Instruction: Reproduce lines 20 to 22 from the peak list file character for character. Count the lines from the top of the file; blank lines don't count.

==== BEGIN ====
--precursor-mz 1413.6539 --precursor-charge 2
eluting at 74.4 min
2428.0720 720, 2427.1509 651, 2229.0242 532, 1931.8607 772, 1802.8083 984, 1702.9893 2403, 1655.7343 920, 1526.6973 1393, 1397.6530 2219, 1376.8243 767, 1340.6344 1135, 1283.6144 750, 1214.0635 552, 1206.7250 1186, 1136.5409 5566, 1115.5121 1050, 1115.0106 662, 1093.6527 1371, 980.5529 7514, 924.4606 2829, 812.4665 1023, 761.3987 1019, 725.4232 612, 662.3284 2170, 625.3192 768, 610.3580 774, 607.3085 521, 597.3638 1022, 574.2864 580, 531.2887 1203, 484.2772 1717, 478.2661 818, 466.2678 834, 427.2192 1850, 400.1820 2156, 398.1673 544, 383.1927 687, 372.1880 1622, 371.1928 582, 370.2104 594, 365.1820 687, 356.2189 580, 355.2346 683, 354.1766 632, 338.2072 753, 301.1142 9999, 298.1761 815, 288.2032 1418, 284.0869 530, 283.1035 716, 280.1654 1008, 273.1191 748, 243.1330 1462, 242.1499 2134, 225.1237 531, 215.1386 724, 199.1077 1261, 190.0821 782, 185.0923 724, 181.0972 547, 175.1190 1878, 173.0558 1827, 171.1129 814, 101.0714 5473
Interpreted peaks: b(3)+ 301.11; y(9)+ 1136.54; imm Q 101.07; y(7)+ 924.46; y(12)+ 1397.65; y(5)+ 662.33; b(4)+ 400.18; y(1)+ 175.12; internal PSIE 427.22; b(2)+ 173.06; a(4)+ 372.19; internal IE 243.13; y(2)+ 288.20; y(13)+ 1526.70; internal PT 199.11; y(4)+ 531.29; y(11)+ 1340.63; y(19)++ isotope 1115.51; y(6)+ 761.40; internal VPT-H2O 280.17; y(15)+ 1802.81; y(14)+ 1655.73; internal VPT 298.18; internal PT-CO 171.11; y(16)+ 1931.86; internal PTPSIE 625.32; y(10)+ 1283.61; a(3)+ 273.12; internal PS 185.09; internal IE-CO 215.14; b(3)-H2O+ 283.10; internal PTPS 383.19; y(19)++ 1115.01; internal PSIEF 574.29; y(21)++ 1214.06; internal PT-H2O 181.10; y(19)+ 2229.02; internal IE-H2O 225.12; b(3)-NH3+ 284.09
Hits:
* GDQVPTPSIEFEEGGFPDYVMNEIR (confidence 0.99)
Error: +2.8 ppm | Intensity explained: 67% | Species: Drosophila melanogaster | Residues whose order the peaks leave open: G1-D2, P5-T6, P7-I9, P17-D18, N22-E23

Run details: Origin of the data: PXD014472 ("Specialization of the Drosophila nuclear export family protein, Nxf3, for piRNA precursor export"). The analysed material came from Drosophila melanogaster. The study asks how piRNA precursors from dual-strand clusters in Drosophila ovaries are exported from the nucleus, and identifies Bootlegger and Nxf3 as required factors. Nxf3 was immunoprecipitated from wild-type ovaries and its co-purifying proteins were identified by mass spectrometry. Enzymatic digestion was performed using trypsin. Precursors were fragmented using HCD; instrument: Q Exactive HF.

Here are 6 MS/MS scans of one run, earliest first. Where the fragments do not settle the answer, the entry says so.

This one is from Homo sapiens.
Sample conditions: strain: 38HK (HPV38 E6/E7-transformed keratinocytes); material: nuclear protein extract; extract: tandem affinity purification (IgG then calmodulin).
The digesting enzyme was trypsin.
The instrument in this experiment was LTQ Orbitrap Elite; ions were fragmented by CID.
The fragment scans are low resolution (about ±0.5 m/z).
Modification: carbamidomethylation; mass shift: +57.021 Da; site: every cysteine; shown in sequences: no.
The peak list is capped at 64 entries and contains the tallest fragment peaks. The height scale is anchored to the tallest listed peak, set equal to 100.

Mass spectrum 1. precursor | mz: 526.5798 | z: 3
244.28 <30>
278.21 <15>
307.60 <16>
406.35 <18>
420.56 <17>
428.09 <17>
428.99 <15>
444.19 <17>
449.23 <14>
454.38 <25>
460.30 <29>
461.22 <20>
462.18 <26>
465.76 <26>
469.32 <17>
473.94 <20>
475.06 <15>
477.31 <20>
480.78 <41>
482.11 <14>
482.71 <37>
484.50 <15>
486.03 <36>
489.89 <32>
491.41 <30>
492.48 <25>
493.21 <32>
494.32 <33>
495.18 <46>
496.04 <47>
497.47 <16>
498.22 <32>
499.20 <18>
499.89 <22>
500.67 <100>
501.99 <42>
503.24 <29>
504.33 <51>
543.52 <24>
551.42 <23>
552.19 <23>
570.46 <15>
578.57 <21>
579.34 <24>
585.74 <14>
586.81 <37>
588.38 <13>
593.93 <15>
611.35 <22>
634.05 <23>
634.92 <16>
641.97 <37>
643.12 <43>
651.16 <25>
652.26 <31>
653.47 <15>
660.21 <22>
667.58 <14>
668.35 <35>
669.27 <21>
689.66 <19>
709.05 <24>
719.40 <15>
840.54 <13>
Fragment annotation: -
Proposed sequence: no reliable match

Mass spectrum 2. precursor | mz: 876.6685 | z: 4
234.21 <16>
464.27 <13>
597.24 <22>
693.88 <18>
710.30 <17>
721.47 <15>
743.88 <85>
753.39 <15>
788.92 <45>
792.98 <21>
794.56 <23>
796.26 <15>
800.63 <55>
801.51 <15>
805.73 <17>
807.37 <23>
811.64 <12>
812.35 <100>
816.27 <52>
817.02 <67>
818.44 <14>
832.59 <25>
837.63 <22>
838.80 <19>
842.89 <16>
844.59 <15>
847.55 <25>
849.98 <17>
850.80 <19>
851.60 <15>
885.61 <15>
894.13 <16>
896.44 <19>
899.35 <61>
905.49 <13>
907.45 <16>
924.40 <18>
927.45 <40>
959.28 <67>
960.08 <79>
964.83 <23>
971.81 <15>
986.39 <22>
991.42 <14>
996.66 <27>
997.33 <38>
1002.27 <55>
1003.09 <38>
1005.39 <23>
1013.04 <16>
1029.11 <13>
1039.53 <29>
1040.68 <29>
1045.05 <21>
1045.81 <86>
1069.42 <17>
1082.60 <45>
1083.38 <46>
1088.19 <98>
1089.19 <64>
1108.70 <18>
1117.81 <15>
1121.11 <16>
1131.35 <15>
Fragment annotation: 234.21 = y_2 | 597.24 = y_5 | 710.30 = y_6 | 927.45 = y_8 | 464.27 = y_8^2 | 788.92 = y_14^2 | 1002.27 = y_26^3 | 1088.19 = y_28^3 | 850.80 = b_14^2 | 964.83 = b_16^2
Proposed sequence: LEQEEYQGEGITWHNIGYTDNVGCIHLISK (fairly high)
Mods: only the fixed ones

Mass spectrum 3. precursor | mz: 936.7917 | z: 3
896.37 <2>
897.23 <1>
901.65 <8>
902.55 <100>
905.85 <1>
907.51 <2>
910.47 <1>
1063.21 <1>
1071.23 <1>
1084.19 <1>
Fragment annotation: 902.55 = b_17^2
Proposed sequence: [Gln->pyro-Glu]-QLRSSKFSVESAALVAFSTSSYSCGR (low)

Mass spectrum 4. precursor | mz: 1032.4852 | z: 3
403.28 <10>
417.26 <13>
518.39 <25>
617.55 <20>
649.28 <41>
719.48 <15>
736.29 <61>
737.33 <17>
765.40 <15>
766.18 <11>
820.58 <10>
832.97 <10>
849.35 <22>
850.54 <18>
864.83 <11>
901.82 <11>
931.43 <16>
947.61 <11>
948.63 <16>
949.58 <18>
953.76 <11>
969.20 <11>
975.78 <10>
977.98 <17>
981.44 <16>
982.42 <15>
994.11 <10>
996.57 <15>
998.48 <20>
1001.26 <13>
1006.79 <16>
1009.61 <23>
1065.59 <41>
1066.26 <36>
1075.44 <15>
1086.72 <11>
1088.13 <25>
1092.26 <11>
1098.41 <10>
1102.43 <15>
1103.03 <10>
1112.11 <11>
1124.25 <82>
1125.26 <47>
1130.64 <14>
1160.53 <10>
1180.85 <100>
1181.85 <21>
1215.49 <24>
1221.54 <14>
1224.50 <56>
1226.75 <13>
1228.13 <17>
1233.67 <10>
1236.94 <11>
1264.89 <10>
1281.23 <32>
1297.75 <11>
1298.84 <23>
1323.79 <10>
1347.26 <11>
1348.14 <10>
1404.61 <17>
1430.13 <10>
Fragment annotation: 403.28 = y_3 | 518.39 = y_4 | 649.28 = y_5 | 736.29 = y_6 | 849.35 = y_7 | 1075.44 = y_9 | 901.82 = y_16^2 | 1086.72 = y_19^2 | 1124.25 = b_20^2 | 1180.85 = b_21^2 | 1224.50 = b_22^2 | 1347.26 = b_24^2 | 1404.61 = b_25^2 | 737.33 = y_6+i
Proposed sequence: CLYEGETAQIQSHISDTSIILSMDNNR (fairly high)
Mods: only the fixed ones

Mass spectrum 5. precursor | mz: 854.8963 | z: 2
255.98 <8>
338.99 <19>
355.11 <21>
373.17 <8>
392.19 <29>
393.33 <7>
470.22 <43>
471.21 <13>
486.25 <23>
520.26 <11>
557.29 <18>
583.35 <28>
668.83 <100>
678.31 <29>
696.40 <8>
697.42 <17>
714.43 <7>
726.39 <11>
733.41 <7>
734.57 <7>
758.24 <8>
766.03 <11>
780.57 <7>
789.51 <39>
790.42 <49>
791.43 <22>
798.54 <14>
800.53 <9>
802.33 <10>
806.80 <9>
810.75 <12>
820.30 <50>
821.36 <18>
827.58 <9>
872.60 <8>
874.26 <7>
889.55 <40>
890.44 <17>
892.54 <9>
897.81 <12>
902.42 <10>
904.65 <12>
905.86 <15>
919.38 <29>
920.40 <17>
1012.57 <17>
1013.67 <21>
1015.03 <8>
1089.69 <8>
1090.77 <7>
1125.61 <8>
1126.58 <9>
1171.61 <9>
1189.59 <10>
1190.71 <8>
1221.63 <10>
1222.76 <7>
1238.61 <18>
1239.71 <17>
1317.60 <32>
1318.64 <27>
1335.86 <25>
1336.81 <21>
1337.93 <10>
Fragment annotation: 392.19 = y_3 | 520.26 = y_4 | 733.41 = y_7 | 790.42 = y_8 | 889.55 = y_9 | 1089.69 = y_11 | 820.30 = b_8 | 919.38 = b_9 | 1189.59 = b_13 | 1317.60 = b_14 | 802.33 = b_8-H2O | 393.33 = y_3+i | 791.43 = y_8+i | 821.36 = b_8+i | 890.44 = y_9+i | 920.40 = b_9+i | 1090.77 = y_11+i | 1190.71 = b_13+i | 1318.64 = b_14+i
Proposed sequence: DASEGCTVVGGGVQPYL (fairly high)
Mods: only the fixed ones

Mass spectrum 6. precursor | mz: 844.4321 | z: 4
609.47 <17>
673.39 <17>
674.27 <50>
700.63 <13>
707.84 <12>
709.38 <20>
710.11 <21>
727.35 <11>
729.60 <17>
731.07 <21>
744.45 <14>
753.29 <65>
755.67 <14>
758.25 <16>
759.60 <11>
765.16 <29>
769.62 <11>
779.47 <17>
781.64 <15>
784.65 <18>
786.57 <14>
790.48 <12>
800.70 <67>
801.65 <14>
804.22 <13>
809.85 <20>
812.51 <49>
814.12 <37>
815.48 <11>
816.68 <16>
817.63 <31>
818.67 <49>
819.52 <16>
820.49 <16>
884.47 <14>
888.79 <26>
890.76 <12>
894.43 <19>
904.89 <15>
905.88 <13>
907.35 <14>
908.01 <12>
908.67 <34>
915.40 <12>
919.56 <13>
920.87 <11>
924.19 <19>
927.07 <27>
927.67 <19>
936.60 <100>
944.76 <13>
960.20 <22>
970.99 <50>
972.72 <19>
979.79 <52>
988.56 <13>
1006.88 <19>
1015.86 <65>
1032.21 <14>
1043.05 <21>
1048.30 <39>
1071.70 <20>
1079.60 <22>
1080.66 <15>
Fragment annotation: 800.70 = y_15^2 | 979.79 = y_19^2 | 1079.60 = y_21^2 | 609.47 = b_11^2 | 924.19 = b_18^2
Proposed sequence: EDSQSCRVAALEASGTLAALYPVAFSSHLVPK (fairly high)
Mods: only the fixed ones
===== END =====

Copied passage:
307.60 <16>
406.35 <18>
420.56 <17>